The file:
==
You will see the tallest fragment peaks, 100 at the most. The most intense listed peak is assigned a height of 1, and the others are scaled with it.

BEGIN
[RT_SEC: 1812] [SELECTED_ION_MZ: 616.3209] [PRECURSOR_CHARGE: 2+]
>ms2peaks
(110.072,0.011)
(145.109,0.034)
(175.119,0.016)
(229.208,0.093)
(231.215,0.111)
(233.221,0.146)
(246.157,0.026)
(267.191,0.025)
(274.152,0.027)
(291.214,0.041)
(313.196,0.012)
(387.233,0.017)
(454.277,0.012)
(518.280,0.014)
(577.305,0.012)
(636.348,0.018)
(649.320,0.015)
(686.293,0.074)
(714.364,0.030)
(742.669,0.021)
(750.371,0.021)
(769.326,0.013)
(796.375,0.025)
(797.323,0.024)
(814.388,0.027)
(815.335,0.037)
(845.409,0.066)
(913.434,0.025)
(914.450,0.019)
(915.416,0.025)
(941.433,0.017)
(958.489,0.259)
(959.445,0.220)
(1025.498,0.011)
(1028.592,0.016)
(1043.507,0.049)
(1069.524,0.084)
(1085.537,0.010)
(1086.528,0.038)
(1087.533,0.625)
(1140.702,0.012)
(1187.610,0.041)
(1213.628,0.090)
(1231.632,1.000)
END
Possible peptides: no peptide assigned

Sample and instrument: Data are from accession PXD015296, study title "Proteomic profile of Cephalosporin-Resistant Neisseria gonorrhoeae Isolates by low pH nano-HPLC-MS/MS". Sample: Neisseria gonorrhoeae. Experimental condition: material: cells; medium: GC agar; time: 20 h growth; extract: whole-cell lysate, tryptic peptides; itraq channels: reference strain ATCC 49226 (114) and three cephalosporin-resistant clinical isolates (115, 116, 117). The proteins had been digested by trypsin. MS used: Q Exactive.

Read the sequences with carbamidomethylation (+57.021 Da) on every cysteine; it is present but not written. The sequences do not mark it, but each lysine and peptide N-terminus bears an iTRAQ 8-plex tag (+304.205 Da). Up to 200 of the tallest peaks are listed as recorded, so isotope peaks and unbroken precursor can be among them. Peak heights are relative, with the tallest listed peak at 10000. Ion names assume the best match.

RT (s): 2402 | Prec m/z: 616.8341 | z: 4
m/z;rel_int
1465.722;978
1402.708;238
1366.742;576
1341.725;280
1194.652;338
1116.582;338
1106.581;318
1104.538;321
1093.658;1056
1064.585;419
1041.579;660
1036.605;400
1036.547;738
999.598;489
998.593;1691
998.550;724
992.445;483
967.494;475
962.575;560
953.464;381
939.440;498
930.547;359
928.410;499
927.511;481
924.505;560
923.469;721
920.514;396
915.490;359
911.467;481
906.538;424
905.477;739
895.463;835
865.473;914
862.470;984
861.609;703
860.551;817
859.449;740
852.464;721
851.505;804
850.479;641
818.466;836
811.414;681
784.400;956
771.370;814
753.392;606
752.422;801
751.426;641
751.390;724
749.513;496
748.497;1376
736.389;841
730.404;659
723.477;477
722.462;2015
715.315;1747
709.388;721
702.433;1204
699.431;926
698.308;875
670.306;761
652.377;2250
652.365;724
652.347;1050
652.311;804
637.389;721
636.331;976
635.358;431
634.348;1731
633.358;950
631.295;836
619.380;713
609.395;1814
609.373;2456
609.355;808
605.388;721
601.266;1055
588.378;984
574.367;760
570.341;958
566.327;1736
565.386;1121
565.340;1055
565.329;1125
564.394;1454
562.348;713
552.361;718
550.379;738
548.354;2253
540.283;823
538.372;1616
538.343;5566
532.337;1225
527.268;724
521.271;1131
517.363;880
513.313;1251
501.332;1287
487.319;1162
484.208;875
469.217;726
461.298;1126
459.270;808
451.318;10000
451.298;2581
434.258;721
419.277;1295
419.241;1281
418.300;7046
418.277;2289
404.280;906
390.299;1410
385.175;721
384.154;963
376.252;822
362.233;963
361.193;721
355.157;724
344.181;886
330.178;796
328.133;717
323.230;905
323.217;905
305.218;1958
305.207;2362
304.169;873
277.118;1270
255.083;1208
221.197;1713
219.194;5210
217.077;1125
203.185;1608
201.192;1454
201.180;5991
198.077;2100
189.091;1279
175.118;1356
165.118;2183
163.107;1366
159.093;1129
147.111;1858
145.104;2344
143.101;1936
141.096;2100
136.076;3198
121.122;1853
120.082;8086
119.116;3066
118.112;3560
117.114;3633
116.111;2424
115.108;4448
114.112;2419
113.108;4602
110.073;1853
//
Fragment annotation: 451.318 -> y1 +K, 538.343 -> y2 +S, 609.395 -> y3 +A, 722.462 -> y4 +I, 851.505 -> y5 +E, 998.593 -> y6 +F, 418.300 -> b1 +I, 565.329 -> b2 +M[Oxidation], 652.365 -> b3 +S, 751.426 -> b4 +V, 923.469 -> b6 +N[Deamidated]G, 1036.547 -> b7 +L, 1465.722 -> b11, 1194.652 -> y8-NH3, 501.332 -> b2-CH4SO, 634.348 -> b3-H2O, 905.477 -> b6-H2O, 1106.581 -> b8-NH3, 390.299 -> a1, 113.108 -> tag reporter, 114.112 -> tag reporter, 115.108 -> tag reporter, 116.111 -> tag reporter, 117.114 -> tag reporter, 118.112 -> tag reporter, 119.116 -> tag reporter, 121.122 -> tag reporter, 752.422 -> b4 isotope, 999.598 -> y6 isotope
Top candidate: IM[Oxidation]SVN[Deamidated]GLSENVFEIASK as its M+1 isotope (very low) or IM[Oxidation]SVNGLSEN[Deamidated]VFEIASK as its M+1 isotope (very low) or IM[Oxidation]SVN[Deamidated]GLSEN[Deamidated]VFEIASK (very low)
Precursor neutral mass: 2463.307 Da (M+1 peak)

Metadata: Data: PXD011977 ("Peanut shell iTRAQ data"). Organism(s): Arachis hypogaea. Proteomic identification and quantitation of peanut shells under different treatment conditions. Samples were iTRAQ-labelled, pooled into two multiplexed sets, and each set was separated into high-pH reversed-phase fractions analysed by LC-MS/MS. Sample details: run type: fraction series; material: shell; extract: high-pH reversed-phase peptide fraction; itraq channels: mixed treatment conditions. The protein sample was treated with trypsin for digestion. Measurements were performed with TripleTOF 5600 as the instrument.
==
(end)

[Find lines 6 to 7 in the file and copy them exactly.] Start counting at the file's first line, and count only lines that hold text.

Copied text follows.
(145.109,0.034)
(175.119,0.016)